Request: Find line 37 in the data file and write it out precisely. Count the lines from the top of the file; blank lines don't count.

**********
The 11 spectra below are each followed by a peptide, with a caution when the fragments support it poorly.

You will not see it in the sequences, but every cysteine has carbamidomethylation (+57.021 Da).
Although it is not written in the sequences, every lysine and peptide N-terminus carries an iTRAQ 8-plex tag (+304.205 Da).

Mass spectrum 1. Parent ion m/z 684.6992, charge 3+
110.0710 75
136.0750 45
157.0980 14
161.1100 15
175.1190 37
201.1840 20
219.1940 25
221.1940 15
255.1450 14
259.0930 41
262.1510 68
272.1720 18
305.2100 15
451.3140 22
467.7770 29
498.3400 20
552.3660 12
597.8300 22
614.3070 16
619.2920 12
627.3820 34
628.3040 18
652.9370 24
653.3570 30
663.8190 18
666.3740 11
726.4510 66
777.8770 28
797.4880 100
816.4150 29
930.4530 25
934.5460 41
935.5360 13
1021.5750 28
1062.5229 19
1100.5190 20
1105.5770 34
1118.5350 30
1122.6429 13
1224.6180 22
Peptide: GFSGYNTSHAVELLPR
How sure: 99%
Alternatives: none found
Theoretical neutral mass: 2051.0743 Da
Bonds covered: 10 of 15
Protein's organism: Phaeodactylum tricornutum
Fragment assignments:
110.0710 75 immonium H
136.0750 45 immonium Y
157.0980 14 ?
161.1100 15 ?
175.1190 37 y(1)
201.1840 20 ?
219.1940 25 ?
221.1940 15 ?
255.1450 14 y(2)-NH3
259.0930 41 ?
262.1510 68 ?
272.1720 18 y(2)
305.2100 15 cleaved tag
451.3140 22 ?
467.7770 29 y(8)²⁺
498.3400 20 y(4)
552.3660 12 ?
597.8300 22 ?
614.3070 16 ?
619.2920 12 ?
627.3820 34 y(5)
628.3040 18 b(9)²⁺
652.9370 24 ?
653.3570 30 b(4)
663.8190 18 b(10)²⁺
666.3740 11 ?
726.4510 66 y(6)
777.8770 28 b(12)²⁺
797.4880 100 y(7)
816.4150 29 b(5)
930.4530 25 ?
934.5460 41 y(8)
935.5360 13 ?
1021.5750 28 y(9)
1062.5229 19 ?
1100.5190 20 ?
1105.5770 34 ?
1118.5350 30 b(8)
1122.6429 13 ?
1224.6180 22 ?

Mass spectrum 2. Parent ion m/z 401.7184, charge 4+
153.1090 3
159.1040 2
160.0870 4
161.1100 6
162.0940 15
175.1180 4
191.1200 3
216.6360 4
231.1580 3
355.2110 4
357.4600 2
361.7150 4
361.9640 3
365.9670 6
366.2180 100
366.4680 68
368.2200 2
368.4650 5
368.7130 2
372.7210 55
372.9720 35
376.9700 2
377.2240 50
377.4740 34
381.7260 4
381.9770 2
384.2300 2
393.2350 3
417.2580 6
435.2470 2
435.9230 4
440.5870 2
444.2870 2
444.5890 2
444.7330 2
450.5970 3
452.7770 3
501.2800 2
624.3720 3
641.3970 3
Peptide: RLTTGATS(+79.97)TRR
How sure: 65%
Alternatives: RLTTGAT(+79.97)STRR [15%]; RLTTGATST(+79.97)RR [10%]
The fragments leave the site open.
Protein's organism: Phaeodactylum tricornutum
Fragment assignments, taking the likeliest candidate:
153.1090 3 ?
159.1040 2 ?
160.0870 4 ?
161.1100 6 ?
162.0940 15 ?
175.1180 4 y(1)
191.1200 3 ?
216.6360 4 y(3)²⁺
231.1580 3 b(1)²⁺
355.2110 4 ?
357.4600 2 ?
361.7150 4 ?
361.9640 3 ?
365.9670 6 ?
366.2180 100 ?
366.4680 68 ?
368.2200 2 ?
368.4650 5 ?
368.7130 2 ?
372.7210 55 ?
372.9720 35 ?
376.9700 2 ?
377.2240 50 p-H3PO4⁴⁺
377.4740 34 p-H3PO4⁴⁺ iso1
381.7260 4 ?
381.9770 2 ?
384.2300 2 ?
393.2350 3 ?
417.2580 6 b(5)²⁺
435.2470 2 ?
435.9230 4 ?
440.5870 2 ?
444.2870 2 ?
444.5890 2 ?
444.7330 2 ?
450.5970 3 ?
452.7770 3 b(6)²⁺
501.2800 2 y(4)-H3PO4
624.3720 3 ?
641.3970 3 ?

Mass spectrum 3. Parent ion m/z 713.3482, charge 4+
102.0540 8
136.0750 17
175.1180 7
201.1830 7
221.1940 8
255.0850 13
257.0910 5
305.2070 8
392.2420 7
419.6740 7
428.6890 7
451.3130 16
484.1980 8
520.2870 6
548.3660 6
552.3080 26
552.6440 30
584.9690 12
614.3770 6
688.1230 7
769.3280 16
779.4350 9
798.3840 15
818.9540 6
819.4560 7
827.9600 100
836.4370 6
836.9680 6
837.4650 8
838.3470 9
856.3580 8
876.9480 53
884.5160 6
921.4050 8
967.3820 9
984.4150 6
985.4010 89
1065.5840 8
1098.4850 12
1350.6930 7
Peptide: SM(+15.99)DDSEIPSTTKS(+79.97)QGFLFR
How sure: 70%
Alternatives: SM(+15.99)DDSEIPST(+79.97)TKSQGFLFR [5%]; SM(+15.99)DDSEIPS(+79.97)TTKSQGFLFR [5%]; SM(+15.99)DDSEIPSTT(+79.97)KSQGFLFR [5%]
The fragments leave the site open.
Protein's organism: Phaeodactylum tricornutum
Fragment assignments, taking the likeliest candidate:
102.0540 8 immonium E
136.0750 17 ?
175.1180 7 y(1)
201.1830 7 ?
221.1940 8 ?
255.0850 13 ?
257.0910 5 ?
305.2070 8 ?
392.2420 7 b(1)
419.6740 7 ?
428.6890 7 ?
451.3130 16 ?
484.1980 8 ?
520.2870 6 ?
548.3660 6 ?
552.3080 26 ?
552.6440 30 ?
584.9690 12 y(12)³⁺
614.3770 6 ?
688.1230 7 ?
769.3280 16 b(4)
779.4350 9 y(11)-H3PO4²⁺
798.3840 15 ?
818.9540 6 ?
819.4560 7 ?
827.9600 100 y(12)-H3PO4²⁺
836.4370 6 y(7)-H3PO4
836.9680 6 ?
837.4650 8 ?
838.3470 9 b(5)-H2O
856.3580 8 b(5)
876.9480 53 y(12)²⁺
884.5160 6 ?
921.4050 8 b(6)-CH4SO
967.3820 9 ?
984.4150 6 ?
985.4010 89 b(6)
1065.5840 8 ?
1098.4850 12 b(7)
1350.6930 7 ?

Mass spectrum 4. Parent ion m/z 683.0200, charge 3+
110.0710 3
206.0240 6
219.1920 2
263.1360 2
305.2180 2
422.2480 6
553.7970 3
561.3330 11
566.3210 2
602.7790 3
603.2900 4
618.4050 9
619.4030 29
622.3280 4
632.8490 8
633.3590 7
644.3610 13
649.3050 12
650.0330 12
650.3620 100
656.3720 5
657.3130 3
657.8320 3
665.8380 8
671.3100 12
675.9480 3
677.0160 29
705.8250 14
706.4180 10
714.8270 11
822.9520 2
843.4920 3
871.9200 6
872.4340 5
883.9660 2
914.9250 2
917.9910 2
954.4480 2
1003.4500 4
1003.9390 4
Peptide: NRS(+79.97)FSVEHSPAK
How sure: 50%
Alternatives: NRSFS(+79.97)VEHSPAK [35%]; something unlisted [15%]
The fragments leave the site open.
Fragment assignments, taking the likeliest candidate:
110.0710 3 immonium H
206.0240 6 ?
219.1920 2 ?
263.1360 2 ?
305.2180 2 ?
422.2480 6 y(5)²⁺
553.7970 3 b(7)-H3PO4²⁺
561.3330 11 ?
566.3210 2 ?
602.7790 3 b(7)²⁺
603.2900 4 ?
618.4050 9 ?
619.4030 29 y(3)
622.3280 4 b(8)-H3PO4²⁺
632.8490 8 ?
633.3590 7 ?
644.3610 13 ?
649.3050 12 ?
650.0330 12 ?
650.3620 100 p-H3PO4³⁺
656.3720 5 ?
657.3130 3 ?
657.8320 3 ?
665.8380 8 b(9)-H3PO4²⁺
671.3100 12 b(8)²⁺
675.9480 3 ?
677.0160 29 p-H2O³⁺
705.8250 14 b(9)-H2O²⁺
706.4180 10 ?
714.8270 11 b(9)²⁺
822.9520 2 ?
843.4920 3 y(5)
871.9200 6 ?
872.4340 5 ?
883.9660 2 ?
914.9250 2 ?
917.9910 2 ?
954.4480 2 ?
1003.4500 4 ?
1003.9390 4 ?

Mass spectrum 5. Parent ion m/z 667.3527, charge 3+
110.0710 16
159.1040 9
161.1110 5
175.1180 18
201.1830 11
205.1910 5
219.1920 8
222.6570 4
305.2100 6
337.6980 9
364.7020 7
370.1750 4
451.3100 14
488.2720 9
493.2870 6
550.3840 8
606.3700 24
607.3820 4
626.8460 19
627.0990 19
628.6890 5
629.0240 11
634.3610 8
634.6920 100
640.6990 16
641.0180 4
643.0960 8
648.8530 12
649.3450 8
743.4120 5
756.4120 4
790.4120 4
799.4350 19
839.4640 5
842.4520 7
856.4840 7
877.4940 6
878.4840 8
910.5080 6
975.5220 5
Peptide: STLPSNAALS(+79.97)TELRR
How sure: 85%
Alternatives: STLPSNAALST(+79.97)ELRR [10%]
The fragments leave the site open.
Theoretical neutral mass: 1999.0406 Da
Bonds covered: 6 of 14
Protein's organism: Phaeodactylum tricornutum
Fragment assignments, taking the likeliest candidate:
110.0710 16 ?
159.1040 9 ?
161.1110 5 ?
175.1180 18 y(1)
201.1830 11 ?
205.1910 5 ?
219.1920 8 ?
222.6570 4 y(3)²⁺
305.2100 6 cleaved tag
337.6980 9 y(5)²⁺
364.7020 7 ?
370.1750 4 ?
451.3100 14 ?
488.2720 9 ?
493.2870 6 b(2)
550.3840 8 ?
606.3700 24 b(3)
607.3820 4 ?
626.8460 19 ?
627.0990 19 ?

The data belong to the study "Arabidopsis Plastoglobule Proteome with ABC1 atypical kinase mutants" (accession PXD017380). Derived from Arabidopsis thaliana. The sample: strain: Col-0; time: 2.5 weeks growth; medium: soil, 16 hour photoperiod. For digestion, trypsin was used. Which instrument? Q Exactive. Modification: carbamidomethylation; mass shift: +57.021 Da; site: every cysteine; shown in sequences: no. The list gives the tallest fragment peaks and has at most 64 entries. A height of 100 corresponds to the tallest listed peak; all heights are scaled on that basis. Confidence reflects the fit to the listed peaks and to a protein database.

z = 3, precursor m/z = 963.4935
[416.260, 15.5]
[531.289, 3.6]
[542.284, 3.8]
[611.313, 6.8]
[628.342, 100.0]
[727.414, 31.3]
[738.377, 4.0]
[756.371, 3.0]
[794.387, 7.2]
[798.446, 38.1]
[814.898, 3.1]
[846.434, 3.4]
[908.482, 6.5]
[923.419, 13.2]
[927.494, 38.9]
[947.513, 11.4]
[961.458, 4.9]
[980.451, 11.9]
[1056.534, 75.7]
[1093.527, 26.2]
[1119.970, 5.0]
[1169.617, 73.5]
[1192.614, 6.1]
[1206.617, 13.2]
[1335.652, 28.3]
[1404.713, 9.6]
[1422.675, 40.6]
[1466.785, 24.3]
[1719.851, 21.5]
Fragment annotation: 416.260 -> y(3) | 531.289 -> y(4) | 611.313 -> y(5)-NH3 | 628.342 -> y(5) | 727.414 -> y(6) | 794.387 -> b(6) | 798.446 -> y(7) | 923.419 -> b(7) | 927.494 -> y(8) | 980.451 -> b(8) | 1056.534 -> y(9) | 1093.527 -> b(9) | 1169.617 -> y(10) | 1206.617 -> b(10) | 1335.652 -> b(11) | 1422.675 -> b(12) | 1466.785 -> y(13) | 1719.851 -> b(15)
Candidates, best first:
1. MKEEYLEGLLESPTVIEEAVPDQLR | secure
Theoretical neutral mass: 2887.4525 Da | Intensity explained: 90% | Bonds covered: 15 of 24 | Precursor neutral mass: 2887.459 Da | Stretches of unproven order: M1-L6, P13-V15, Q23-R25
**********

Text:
935.5360 13